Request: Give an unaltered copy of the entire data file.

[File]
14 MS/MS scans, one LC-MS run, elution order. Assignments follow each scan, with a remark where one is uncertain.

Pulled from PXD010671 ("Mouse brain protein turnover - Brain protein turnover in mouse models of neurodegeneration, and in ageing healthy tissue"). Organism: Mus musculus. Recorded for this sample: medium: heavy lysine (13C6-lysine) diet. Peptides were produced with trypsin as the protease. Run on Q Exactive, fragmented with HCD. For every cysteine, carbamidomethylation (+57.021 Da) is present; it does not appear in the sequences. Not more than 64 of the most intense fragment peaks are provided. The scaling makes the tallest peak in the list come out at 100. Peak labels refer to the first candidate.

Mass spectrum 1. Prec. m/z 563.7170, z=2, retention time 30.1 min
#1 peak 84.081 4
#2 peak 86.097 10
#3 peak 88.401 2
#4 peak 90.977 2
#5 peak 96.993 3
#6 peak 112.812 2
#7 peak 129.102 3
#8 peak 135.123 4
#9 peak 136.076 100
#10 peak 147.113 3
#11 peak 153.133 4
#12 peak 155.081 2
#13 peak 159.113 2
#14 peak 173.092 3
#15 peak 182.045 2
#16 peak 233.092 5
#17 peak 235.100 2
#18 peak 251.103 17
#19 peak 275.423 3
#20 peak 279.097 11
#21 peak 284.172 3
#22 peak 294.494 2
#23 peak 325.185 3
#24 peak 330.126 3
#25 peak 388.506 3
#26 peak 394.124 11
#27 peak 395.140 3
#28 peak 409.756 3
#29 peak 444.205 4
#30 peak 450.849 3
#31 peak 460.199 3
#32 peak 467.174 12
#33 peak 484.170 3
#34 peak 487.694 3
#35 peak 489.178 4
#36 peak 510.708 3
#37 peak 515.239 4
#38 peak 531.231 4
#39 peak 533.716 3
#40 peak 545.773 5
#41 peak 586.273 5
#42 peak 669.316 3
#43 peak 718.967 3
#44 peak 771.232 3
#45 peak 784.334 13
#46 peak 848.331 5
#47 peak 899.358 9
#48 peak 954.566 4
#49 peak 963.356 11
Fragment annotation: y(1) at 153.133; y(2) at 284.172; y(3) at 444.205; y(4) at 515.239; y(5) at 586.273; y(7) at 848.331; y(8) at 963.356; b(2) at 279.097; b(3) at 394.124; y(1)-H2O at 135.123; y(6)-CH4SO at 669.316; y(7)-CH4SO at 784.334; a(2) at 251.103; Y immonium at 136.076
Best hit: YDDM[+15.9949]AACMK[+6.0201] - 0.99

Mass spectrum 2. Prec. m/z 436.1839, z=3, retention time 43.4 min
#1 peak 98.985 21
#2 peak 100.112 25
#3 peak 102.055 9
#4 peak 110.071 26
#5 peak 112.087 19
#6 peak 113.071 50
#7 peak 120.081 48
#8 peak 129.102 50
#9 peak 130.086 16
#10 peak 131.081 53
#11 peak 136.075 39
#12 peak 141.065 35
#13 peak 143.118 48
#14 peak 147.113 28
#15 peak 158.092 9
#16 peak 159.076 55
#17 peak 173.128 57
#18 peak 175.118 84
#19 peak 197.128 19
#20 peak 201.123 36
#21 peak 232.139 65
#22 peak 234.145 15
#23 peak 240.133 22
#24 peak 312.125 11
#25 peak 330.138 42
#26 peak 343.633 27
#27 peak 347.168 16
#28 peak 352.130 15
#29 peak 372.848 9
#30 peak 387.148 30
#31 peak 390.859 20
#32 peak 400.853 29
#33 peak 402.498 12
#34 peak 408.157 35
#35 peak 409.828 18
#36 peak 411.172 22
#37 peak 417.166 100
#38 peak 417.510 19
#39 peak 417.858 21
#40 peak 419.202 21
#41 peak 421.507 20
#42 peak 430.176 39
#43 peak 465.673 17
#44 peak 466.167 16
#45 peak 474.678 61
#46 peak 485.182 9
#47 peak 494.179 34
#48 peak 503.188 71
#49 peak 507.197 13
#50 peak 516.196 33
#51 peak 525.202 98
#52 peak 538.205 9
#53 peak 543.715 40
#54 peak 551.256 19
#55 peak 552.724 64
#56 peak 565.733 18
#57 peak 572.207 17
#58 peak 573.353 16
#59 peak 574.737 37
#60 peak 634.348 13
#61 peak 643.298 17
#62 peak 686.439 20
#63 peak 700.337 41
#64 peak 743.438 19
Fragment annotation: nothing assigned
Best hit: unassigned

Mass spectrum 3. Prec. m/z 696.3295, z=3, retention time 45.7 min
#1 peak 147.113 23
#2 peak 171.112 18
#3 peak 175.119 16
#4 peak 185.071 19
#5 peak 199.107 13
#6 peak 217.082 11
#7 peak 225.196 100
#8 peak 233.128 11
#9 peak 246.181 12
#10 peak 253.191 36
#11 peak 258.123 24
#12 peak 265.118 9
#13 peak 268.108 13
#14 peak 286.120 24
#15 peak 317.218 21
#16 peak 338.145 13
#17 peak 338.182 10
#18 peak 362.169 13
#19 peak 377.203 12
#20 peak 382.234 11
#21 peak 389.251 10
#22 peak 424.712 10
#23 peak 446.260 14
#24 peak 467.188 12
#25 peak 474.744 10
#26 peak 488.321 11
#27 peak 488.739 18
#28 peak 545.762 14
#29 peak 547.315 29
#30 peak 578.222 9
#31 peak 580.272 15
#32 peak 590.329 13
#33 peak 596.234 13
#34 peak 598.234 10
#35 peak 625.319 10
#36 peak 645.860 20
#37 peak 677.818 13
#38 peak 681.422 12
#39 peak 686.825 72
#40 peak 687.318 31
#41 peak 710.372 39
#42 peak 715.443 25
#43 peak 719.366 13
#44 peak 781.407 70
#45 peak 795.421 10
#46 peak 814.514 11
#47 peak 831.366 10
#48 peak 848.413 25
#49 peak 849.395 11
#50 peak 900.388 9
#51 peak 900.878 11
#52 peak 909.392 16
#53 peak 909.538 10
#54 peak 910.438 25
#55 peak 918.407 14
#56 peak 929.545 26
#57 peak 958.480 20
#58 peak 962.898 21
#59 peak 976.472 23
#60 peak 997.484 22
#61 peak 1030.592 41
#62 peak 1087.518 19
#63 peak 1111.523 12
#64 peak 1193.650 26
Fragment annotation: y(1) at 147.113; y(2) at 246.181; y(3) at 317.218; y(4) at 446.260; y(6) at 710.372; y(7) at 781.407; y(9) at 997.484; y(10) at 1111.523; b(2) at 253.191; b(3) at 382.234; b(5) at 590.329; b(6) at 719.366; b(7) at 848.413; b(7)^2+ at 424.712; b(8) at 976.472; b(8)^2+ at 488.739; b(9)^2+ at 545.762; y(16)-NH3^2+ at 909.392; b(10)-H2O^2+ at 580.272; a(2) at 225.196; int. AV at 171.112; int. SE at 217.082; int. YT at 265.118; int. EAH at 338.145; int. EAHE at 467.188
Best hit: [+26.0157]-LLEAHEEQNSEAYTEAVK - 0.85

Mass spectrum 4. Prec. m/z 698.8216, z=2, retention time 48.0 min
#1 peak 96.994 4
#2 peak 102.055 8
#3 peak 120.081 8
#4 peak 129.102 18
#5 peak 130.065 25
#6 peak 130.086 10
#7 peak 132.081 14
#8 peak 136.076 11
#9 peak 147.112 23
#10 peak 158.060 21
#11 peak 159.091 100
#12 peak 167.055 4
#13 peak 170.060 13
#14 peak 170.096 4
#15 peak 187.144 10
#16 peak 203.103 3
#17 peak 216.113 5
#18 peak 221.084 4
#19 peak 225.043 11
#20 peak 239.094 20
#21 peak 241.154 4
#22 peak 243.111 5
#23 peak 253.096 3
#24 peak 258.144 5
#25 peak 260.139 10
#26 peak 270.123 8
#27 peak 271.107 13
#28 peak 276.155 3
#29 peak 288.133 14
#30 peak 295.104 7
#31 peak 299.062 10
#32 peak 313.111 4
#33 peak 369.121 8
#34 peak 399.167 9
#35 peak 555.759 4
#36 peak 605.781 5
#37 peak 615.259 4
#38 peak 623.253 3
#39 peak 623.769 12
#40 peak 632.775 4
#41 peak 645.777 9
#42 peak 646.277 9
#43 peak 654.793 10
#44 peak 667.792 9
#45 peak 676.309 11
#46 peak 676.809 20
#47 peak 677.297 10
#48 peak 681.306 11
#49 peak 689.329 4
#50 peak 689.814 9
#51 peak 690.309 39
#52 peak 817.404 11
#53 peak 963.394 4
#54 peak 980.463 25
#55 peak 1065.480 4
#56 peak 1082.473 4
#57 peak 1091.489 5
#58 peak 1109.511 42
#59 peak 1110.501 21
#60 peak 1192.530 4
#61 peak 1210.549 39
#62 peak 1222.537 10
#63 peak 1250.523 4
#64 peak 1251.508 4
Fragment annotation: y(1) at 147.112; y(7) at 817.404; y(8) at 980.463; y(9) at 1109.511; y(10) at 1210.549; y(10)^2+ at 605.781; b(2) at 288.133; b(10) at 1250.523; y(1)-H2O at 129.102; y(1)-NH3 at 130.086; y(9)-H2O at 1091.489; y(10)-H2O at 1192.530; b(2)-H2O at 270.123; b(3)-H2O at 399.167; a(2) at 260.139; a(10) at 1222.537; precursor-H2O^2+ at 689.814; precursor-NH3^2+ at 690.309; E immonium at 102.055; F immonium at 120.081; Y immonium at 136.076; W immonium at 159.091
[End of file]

14 MS/MS scans, one LC-MS run, elution order. Assignments follow each scan, with a remark where one is uncertain.

Pulled from PXD010671 ("Mouse brain protein turnover - Brain protein turnover in mouse models of neurodegeneration, and in ageing healthy tissue"). Organism: Mus musculus. Recorded for this sample: medium: heavy lysine (13C6-lysine) diet. Peptides were produced with trypsin as the protease. Run on Q Exactive, fragmented with HCD. For every cysteine, carbamidomethylation (+57.021 Da) is present; it does not appear in the sequences. Not more than 64 of the most intense fragment peaks are provided. The scaling makes the tallest peak in the list come out at 100. Peak labels refer to the first candidate.

Mass spectrum 1. Prec. m/z 563.7170, z=2, retention time 30.1 min
#1 peak 84.081 4
#2 peak 86.097 10
#3 peak 88.401 2
#4 peak 90.977 2
#5 peak 96.993 3
#6 peak 112.812 2
#7 peak 129.102 3
#8 peak 135.123 4
#9 peak 136.076 100
#10 peak 147.113 3
#11 peak 153.133 4
#12 peak 155.081 2
#13 peak 159.113 2
#14 peak 173.092 3
#15 peak 182.045 2
#16 peak 233.092 5
#17 peak 235.100 2
#18 peak 251.103 17
#19 peak 275.423 3
#20 peak 279.097 11
#21 peak 284.172 3
#22 peak 294.494 2
#23 peak 325.185 3
#24 peak 330.126 3
#25 peak 388.506 3
#26 peak 394.124 11
#27 peak 395.140 3
#28 peak 409.756 3
#29 peak 444.205 4
#30 peak 450.849 3
#31 peak 460.199 3
#32 peak 467.174 12
#33 peak 484.170 3
#34 peak 487.694 3
#35 peak 489.178 4
#36 peak 510.708 3
#37 peak 515.239 4
#38 peak 531.231 4
#39 peak 533.716 3
#40 peak 545.773 5
#41 peak 586.273 5
#42 peak 669.316 3
#43 peak 718.967 3
#44 peak 771.232 3
#45 peak 784.334 13
#46 peak 848.331 5
#47 peak 899.358 9
#48 peak 954.566 4
#49 peak 963.356 11
Fragment annotation: y(1) at 153.133; y(2) at 284.172; y(3) at 444.205; y(4) at 515.239; y(5) at 586.273; y(7) at 848.331; y(8) at 963.356; b(2) at 279.097; b(3) at 394.124; y(1)-H2O at 135.123; y(6)-CH4SO at 669.316; y(7)-CH4SO at 784.334; a(2) at 251.103; Y immonium at 136.076
Best hit: YDDM[+15.9949]AACMK[+6.0201] - 0.99

Mass spectrum 2. Prec. m/z 436.1839, z=3, retention time 43.4 min
#1 peak 98.985 21
#2 peak 100.112 25
#3 peak 102.055 9
#4 peak 110.071 26
#5 peak 112.087 19
#6 peak 113.071 50
#7 peak 120.081 48
#8 peak 129.102 50
#9 peak 130.086 16
#10 peak 131.081 53
#11 peak 136.075 39
#12 peak 141.065 35
#13 peak 143.118 48
#14 peak 147.113 28
#15 peak 158.092 9
#16 peak 159.076 55
#17 peak 173.128 57
#18 peak 175.118 84
#19 peak 197.128 19
#20 peak 201.123 36
#21 peak 232.139 65
#22 peak 234.145 15
#23 peak 240.133 22
#24 peak 312.125 11
#25 peak 330.138 42
#26 peak 343.633 27
#27 peak 347.168 16
#28 peak 352.130 15
#29 peak 372.848 9
#30 peak 387.148 30
#31 peak 390.859 20
#32 peak 400.853 29
#33 peak 402.498 12
#34 peak 408.157 35
#35 peak 409.828 18
#36 peak 411.172 22
#37 peak 417.166 100
#38 peak 417.510 19
#39 peak 417.858 21
#40 peak 419.202 21
#41 peak 421.507 20
#42 peak 430.176 39
#43 peak 465.673 17
#44 peak 466.167 16
#45 peak 474.678 61
#46 peak 485.182 9
#47 peak 494.179 34
#48 peak 503.188 71
#49 peak 507.197 13
#50 peak 516.196 33
#51 peak 525.202 98
#52 peak 538.205 9
#53 peak 543.715 40
#54 peak 551.256 19
#55 peak 552.724 64
#56 peak 565.733 18
#57 peak 572.207 17
#58 peak 573.353 16
#59 peak 574.737 37
#60 peak 634.348 13
#61 peak 643.298 17
#62 peak 686.439 20
#63 peak 700.337 41
#64 peak 743.438 19
Fragment annotation: nothing assigned
Best hit: unassigned

Mass spectrum 3. Prec. m/z 696.3295, z=3, retention time 45.7 min
#1 peak 147.113 23
#2 peak 171.112 18
#3 peak 175.119 16
#4 peak 185.071 19
#5 peak 199.107 13
#6 peak 217.082 11
#7 peak 225.196 100
#8 peak 233.128 11
#9 peak 246.181 12
#10 peak 253.191 36
#11 peak 258.123 24
#12 peak 265.118 9
#13 peak 268.108 13
#14 peak 286.120 24
#15 peak 317.218 21
#16 peak 338.145 13
#17 peak 338.182 10
#18 peak 362.169 13
#19 peak 377.203 12
#20 peak 382.234 11
#21 peak 389.251 10
#22 peak 424.712 10
#23 peak 446.260 14
#24 peak 467.188 12
#25 peak 474.744 10
#26 peak 488.321 11
#27 peak 488.739 18
#28 peak 545.762 14
#29 peak 547.315 29
#30 peak 578.222 9
#31 peak 580.272 15
#32 peak 590.329 13
#33 peak 596.234 13
#34 peak 598.234 10
#35 peak 625.319 10
#36 peak 645.860 20
#37 peak 677.818 13
#38 peak 681.422 12
#39 peak 686.825 72
#40 peak 687.318 31
#41 peak 710.372 39
#42 peak 715.443 25
#43 peak 719.366 13
#44 peak 781.407 70
#45 peak 795.421 10
#46 peak 814.514 11
#47 peak 831.366 10
#48 peak 848.413 25
#49 peak 849.395 11
#50 peak 900.388 9
#51 peak 900.878 11
#52 peak 909.392 16
#53 peak 909.538 10
#54 peak 910.438 25
#55 peak 918.407 14
#56 peak 929.545 26
#57 peak 958.480 20
#58 peak 962.898 21
#59 peak 976.472 23
#60 peak 997.484 22
#61 peak 1030.592 41
#62 peak 1087.518 19
#63 peak 1111.523 12
#64 peak 1193.650 26
Fragment annotation: y(1) at 147.113; y(2) at 246.181; y(3) at 317.218; y(4) at 446.260; y(6) at 710.372; y(7) at 781.407; y(9) at 997.484; y(10) at 1111.523; b(2) at 253.191; b(3) at 382.234; b(5) at 590.329; b(6) at 719.366; b(7) at 848.413; b(7)^2+ at 424.712; b(8) at 976.472; b(8)^2+ at 488.739; b(9)^2+ at 545.762; y(16)-NH3^2+ at 909.392; b(10)-H2O^2+ at 580.272; a(2) at 225.196; int. AV at 171.112; int. SE at 217.082; int. YT at 265.118; int. EAH at 338.145; int. EAHE at 467.188
Best hit: [+26.0157]-LLEAHEEQNSEAYTEAVK - 0.85

Mass spectrum 4. Prec. m/z 698.8216, z=2, retention time 48.0 min
#1 peak 96.994 4
#2 peak 102.055 8
#3 peak 120.081 8
#4 peak 129.102 18
#5 peak 130.065 25
#6 peak 130.086 10
#7 peak 132.081 14
#8 peak 136.076 11
#9 peak 147.112 23
#10 peak 158.060 21
#11 peak 159.091 100
#12 peak 167.055 4
#13 peak 170.060 13
#14 peak 170.096 4
#15 peak 187.144 10
#16 peak 203.103 3
#17 peak 216.113 5
#18 peak 221.084 4
#19 peak 225.043 11
#20 peak 239.094 20
#21 peak 241.154 4
#22 peak 243.111 5
#23 peak 253.096 3
#24 peak 258.144 5
#25 peak 260.139 10
#26 peak 270.123 8
#27 peak 271.107 13
#28 peak 276.155 3
#29 peak 288.133 14
#30 peak 295.104 7
#31 peak 299.062 10
#32 peak 313.111 4
#33 peak 369.121 8
#34 peak 399.167 9
#35 peak 555.759 4
#36 peak 605.781 5
#37 peak 615.259 4
#38 peak 623.253 3
#39 peak 623.769 12
#40 peak 632.775 4
#41 peak 645.777 9
#42 peak 646.277 9
#43 peak 654.793 10
#44 peak 667.792 9
#45 peak 676.309 11
#46 peak 676.809 20
#47 peak 677.297 10
#48 peak 681.306 11
#49 peak 689.329 4
#50 peak 689.814 9
#51 peak 690.309 39
#52 peak 817.404 11
#53 peak 963.394 4
#54 peak 980.463 25
#55 peak 1065.480 4
#56 peak 1082.473 4
#57 peak 1091.489 5
#58 peak 1109.511 42
#59 peak 1110.501 21
#60 peak 1192.530 4
#61 peak 1210.549 39
#62 peak 1222.537 10
#63 peak 1250.523 4
#64 peak 1251.508 4
Fragment annotation: y(1) at 147.112; y(7) at 817.404; y(8) at 980.463; y(9) at 1109.511; y(10) at 1210.549; y(10)^2+ at 605.781; b(2) at 288.133; b(10) at 1250.523; y(1)-H2O at 129.102; y(1)-NH3 at 130.086; y(9)-H2O at 1091.489; y(10)-H2O at 1192.530; b(2)-H2O at 270.123; b(3)-H2O at 399.167; a(2) at 260.139; a(10) at 1222.537; precursor-H2O^2+ at 689.814; precursor-NH3^2+ at 690.309; E immonium at 102.055; F immonium at 120.081; Y immonium at 136.076; W immonium at 159.091